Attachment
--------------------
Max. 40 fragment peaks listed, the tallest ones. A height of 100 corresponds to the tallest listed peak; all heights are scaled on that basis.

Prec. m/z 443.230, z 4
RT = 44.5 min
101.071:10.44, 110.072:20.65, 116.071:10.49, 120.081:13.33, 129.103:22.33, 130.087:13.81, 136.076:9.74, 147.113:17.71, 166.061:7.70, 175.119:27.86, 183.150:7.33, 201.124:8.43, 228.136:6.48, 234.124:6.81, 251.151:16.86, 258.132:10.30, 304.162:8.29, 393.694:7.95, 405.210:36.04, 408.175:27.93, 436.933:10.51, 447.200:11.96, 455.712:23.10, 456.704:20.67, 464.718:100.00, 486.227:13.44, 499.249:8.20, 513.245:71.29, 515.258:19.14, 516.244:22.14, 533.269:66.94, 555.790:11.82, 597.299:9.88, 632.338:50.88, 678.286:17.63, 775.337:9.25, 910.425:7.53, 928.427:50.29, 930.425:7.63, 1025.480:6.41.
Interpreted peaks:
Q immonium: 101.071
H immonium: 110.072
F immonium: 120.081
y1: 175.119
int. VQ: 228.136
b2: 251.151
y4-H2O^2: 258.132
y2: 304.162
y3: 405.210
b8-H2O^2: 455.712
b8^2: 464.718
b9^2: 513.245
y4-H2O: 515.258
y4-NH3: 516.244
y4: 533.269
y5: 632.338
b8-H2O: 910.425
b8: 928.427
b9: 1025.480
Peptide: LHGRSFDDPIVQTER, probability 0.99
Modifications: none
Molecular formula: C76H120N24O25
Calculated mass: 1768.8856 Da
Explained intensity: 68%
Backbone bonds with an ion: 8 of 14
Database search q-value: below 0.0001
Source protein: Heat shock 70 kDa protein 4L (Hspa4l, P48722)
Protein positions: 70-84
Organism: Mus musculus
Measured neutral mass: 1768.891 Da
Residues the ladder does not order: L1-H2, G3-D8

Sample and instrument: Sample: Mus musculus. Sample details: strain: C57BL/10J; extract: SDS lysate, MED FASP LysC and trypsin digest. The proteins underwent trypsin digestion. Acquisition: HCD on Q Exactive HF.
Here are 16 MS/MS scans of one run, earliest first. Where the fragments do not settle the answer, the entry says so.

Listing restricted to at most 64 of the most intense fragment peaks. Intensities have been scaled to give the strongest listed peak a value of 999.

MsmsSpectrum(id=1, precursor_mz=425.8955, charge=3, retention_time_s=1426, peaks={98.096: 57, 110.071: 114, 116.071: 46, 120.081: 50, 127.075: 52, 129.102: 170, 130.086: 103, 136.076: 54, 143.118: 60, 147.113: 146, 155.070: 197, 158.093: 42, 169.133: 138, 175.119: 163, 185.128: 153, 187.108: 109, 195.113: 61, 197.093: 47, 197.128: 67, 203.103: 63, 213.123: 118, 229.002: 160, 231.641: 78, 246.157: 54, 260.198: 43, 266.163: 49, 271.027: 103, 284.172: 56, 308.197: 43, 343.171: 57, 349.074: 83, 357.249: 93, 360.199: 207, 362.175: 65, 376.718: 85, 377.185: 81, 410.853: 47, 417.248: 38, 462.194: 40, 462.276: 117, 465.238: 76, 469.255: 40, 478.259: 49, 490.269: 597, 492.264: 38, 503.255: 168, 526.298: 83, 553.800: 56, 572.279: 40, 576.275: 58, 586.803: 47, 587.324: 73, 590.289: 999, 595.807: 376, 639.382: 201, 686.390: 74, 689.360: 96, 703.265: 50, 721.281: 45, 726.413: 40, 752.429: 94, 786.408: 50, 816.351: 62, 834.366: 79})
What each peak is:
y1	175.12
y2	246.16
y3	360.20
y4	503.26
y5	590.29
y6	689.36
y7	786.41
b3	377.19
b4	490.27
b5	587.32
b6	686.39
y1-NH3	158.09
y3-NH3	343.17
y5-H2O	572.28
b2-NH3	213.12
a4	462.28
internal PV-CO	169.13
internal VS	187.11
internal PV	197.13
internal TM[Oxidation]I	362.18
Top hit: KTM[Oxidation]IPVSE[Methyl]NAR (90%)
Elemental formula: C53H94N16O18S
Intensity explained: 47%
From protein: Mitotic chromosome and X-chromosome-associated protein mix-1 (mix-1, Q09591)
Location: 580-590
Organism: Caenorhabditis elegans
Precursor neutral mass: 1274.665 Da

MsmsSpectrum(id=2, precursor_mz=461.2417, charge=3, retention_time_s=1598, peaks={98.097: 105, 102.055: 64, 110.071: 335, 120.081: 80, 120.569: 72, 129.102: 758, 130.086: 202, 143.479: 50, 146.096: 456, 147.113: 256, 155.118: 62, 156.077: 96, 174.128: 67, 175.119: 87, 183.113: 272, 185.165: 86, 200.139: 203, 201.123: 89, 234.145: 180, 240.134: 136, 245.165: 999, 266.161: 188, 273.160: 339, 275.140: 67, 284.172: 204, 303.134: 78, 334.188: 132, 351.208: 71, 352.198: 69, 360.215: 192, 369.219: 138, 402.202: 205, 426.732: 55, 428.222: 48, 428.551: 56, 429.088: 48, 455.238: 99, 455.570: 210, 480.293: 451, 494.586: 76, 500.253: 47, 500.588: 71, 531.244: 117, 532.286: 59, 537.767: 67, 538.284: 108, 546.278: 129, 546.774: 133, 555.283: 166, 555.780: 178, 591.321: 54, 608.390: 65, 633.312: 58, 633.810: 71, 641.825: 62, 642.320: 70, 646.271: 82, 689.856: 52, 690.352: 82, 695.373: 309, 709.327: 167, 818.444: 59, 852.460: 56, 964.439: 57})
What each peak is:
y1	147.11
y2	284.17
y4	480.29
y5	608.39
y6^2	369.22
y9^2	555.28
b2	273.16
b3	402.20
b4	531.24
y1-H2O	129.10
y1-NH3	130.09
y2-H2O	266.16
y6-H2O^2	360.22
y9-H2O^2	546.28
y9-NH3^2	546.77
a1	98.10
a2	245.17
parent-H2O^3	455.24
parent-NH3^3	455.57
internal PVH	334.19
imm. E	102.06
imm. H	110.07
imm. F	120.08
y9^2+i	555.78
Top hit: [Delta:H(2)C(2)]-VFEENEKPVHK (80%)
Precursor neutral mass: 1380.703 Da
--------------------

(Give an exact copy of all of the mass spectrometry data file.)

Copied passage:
Max. 40 fragment peaks listed, the tallest ones. A height of 100 corresponds to the tallest listed peak; all heights are scaled on that basis.

Prec. m/z 443.230, z 4
RT = 44.5 min
101.071:10.44, 110.072:20.65, 116.071:10.49, 120.081:13.33, 129.103:22.33, 130.087:13.81, 136.076:9.74, 147.113:17.71, 166.061:7.70, 175.119:27.86, 183.150:7.33, 201.124:8.43, 228.136:6.48, 234.124:6.81, 251.151:16.86, 258.132:10.30, 304.162:8.29, 393.694:7.95, 405.210:36.04, 408.175:27.93, 436.933:10.51, 447.200:11.96, 455.712:23.10, 456.704:20.67, 464.718:100.00, 486.227:13.44, 499.249:8.20, 513.245:71.29, 515.258:19.14, 516.244:22.14, 533.269:66.94, 555.790:11.82, 597.299:9.88, 632.338:50.88, 678.286:17.63, 775.337:9.25, 910.425:7.53, 928.427:50.29, 930.425:7.63, 1025.480:6.41.
Interpreted peaks:
Q immonium: 101.071
H immonium: 110.072
F immonium: 120.081
y1: 175.119
int. VQ: 228.136
b2: 251.151
y4-H2O^2: 258.132
y2: 304.162
y3: 405.210
b8-H2O^2: 455.712
b8^2: 464.718
b9^2: 513.245
y4-H2O: 515.258
y4-NH3: 516.244
y4: 533.269
y5: 632.338
b8-H2O: 910.425
b8: 928.427
b9: 1025.480
Peptide: LHGRSFDDPIVQTER, probability 0.99
Modifications: none
Molecular formula: C76H120N24O25
Calculated mass: 1768.8856 Da
Explained intensity: 68%
Backbone bonds with an ion: 8 of 14
Database search q-value: below 0.0001
Source protein: Heat shock 70 kDa protein 4L (Hspa4l, P48722)
Protein positions: 70-84
Organism: Mus musculus
Measured neutral mass: 1768.891 Da
Residues the ladder does not order: L1-H2, G3-D8

Sample and instrument: Sample: Mus musculus. Sample details: strain: C57BL/10J; extract: SDS lysate, MED FASP LysC and trypsin digest. The proteins underwent trypsin digestion. Acquisition: HCD on Q Exactive HF.
Here are 16 MS/MS scans of one run, earliest first. Where the fragments do not settle the answer, the entry says so.

Listing restricted to at most 64 of the most intense fragment peaks. Intensities have been scaled to give the strongest listed peak a value of 999.

MsmsSpectrum(id=1, precursor_mz=425.8955, charge=3, retention_time_s=1426, peaks={98.096: 57, 110.071: 114, 116.071: 46, 120.081: 50, 127.075: 52, 129.102: 170, 130.086: 103, 136.076: 54, 143.118: 60, 147.113: 146, 155.070: 197, 158.093: 42, 169.133: 138, 175.119: 163, 185.128: 153, 187.108: 109, 195.113: 61, 197.093: 47, 197.128: 67, 203.103: 63, 213.123: 118, 229.002: 160, 231.641: 78, 246.157: 54, 260.198: 43, 266.163: 49, 271.027: 103, 284.172: 56, 308.197: 43, 343.171: 57, 349.074: 83, 357.249: 93, 360.199: 207, 362.175: 65, 376.718: 85, 377.185: 81, 410.853: 47, 417.248: 38, 462.194: 40, 462.276: 117, 465.238: 76, 469.255: 40, 478.259: 49, 490.269: 597, 492.264: 38, 503.255: 168, 526.298: 83, 553.800: 56, 572.279: 40, 576.275: 58, 586.803: 47, 587.324: 73, 590.289: 999, 595.807: 376, 639.382: 201, 686.390: 74, 689.360: 96, 703.265: 50, 721.281: 45, 726.413: 40, 752.429: 94, 786.408: 50, 816.351: 62, 834.366: 79})
What each peak is:
y1	175.12
y2	246.16
y3	360.20
y4	503.26
y5	590.29
y6	689.36
y7	786.41
b3	377.19
b4	490.27
b5	587.32
b6	686.39
y1-NH3	158.09
y3-NH3	343.17
y5-H2O	572.28
b2-NH3	213.12
a4	462.28
internal PV-CO	169.13
internal VS	187.11
internal PV	197.13
internal TM[Oxidation]I	362.18
Top hit: KTM[Oxidation]IPVSE[Methyl]NAR (90%)
Elemental formula: C53H94N16O18S
Intensity explained: 47%
From protein: Mitotic chromosome and X-chromosome-associated protein mix-1 (mix-1, Q09591)
Location: 580-590
Organism: Caenorhabditis elegans
Precursor neutral mass: 1274.665 Da

MsmsSpectrum(id=2, precursor_mz=461.2417, charge=3, retention_time_s=1598, peaks={98.097: 105, 102.055: 64, 110.071: 335, 120.081: 80, 120.569: 72, 129.102: 758, 130.086: 202, 143.479: 50, 146.096: 456, 147.113: 256, 155.118: 62, 156.077: 96, 174.128: 67, 175.119: 87, 183.113: 272, 185.165: 86, 200.139: 203, 201.123: 89, 234.145: 180, 240.134: 136, 245.165: 999, 266.161: 188, 273.160: 339, 275.140: 67, 284.172: 204, 303.134: 78, 334.188: 132, 351.208: 71, 352.198: 69, 360.215: 192, 369.219: 138, 402.202: 205, 426.732: 55, 428.222: 48, 428.551: 56, 429.088: 48, 455.238: 99, 455.570: 210, 480.293: 451, 494.586: 76, 500.253: 47, 500.588: 71, 531.244: 117, 532.286: 59, 537.767: 67, 538.284: 108, 546.278: 129, 546.774: 133, 555.283: 166, 555.780: 178, 591.321: 54, 608.390: 65, 633.312: 58, 633.810: 71, 641.825: 62, 642.320: 70, 646.271: 82, 689.856: 52, 690.352: 82, 695.373: 309, 709.327: 167, 818.444: 59, 852.460: 56, 964.439: 57})
What each peak is:
y1	147.11
y2	284.17
y4	480.29
y5	608.39
y6^2	369.22
y9^2	555.28
b2	273.16
b3	402.20
b4	531.24
y1-H2O	129.10
y1-NH3	130.09
y2-H2O	266.16
y6-H2O^2	360.22
y9-H2O^2	546.28
y9-NH3^2	546.77
a1	98.10
a2	245.17
parent-H2O^3	455.24
parent-NH3^3	455.57
internal PVH	334.19
imm. E	102.06
imm. H	110.07
imm. F	120.08
y9^2+i	555.78
Top hit: [Delta:H(2)C(2)]-VFEENEKPVHK (80%)
Precursor neutral mass: 1380.703 Da